The decision will say a lot about the state of Nato, writes Kauno diena:

“When it comes to membership, the focus is often solely on the military component, disregarding requirements — such as the level of democracy and respect for the rule of law. ... The Nato members’ decision on Ukraine will show whether international law, which the Russian leadership has trampled on, is still so important to them. ... A vague decision by the alliance that is open to interpretation, especially if it is announced in Vilnius, would be a gift to the Kremlin mob. Not least because of the idea that even in the post-Soviet space the stench of the long-defunct Warsaw Pact paralyses the will of the Western alliance.”

Violeta Juodelienė
Lidové noviny (CZ) /

Prague should do what it can

Ukrainian President Zelensky also travelled to Prague as part of his European tour to promote his country’s Nato plans. Lidové noviny advises:

“Membership in the North Atlantic Alliance has been promised to Kyiv since 2008. But the country will not be admitted before the end of the current war, and who knows when afterwards. It’s not that the alliance doesn’t have any members who are caught up in territorial disputes or fighting wars. But a conflict with a nuclear power is a whole different kettle of fish. Getting involved would be unwise. And after the war? If Russia remains aggressive and strong, that will be a problem. On the other hand, Kyiv must at least receive individual security guarantees from the Nato countries. The Czech Republic should support this.”

Marek Hudema
Dagens Nyheter (SE) /

Sweden also benefits as a de facto member

Sweden should remain relaxed in the face of the ongoing Turkish blockade, Dagens Nyheter believes:

“Turkey’s demands for extraditions and bans on Koran burnings cannot be met. Nor is that what the other Nato states expect of us. No one wants a situation in which Erdoğan blackmails potential members or the organisation as a whole. ... If everything is not yet settled next week, the government should focus its energy on facilitating the deepest possible military integration into the alliance — and on ensuring that we are treated as a de facto member until we receive formal membership. This will benefit both us and Nato.”

Politiken (DK) /

Send a strong message to Putin

Politiken also calls on Nato to ignore Erdoğan, but wants to see the neighbouring state in Nato at any cost:

“Strengthening the front against Russia is precisely what Nato’s heads of state and government are focused on. So of course they can neither give in to a diffuse Middle East rage [over Koran burnings] nor to Erdoğan’s concrete demands. If they did, the Nato states would have accepted the tyrant’s veto and the blackmailer’s methods, and it was precisely to combat such things that the defence alliance was formed. ... The strongest response to Putin at the moment will therefore be to renew this unity. And it could hardly be more symbolically beautiful if that happens on former Soviet territory in Vilnius, from which the Lithuanians liberated themselves in 1990.”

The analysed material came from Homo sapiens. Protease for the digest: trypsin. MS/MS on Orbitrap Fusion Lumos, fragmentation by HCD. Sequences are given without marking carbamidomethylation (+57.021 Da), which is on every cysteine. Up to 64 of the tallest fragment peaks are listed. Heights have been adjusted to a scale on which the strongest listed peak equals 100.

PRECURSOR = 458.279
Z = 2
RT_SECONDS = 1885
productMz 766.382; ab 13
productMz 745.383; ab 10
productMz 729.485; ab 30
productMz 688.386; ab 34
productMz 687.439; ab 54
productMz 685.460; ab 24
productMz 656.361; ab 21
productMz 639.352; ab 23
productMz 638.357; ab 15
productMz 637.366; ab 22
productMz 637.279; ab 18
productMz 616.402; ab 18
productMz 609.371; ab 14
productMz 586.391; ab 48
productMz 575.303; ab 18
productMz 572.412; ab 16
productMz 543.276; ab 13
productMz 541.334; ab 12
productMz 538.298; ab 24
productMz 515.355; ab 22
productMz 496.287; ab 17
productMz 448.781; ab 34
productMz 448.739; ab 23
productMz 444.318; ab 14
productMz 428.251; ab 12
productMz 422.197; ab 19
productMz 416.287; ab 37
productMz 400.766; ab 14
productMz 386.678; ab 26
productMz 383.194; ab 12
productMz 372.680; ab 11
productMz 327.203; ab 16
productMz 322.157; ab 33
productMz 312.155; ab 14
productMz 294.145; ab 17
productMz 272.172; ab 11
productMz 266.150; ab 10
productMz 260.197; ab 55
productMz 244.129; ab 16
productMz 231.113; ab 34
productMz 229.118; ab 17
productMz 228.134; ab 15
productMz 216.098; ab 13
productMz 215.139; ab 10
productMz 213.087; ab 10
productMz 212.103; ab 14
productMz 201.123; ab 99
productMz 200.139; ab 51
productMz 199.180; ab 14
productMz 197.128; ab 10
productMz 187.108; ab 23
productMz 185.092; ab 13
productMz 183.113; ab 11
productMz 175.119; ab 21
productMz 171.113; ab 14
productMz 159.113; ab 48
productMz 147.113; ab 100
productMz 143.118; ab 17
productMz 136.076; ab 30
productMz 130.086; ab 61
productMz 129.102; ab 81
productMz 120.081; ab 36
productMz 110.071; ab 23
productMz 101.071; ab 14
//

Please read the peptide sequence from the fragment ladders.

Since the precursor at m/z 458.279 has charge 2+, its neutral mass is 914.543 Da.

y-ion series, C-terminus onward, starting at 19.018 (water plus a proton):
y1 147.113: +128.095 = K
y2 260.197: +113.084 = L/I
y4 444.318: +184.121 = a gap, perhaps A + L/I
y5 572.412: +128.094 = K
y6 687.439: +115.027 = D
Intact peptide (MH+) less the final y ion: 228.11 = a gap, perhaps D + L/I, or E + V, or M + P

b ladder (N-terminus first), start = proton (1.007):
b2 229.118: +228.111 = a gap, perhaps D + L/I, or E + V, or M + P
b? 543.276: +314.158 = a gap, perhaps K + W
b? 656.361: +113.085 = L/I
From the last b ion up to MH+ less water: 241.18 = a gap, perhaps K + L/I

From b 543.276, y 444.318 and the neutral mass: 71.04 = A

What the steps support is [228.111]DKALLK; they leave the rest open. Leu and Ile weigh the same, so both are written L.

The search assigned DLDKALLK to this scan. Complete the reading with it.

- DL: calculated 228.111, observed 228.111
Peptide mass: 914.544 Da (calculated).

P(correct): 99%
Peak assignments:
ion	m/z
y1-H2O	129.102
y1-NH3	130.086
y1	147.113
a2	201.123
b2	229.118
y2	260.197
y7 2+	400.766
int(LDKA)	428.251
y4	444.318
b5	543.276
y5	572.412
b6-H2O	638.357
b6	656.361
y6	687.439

Eesti Päevaleht (EE) /

Accession the only viable security guarantee

Eesti Päevaleht is cautiously optimistic:

“Ukraine’s application for membership is clearly the most difficult issue. The goal is a concrete accession agenda, or in other words an answer to the question of how and under what conditions Ukraine can become a member of the Alliance. ... Ukraine will not be left empty-handed. Together, the member states are taking a number of practical steps to help Ukraine and also to strengthen its security. Estonia’s representatives at the summit, in particular Prime Minister Kaja Kallas, have been repeating for months that the only viable security guarantee is Nato.”

Herman Kelomees
Ukrajinska Prawda (UA) /

Careful with the conditions

Ukrainska Pravda calls in a joint editorial for swift Nato accession for Ukraine:

“The White House began repeating last year that it would help Ukraine ‘as long as it takes’. ... However, it turned out that the word ‘long’ in this phrase also stands for ‘slow’. ... It would be a huge mistake to think that Ukraine’s invitation to NATO can be postponed to the future as safely as the US delayed arms supplies. ... By stipulating certain security conditions for Ukraine’s invitation, the Alliance will signal to Russia that it must maintain a threat level higher than those conditions.”

The Times (GB) /

Time to get a move on

Certain time factors could put Nato under extra pressure to invite Ukraine to join the alliance, The Times hopes:

“Nato has a maximum of one year to do so. Not only because it plans to celebrate its 75th birthday with due pomp in 2024, but also because next year’s summit in Washington could be Joe Biden’s last hurrah before Donald Trump possibly returns to the White House. Should that happen, Ukraine will no longer be able to rely on the currently still large Western military aid. ... So the Vilnius summit must go beyond mere self-congratulation and gather steam on accelerating Ukraine’s accession to Nato.”

Roger Boyes
Der Tagesspiegel (DE) /

Not as united as they would like to be

Der Tagesspiegel is not expecting the summit to be very harmonious:

“Turkey has been blocking Sweden’s accession for months under pretexts that have nothing to do with Nato. ... The alliance is also at odds over what it wants to offer Ukraine. It agrees that the country needs security guarantees. But it does not agree that it should receive an invitation to join. ... Whatever is ultimately decided as the lowest common denominator: the powerful signal of unity sent by the prompt agreement [to extend the mandate of Secretary General Jens Stoltenberg by another year] will probably be followed by the impression that Nato is not quite as united as it would like to be in view of the war in Europe.”

Christoph von Marschall
Verslo žinios (LT) /

Ukraine would be a real asset

Verslo žinios appeals to the those who are sceptical about Ukraine joining the alliance:

“Some Western countries are reluctant to accept its membership after the war, apparently without having properly assessed the threat posed by Putin and Russia. ... Ukraine is not waiting for fine speeches, nor for vague promises, nor for if-then considerations that lead nowhere, but for substantive decisions. With a realistic timetable for accession, Nato would demonstrate true unity and strength. ... And the alliance would gain a brave, battle-hardened army equipped with modern Western technology. Nato’s 33rd member would become a reliable pillar against the predatory ambitions of its eastern neighbour.”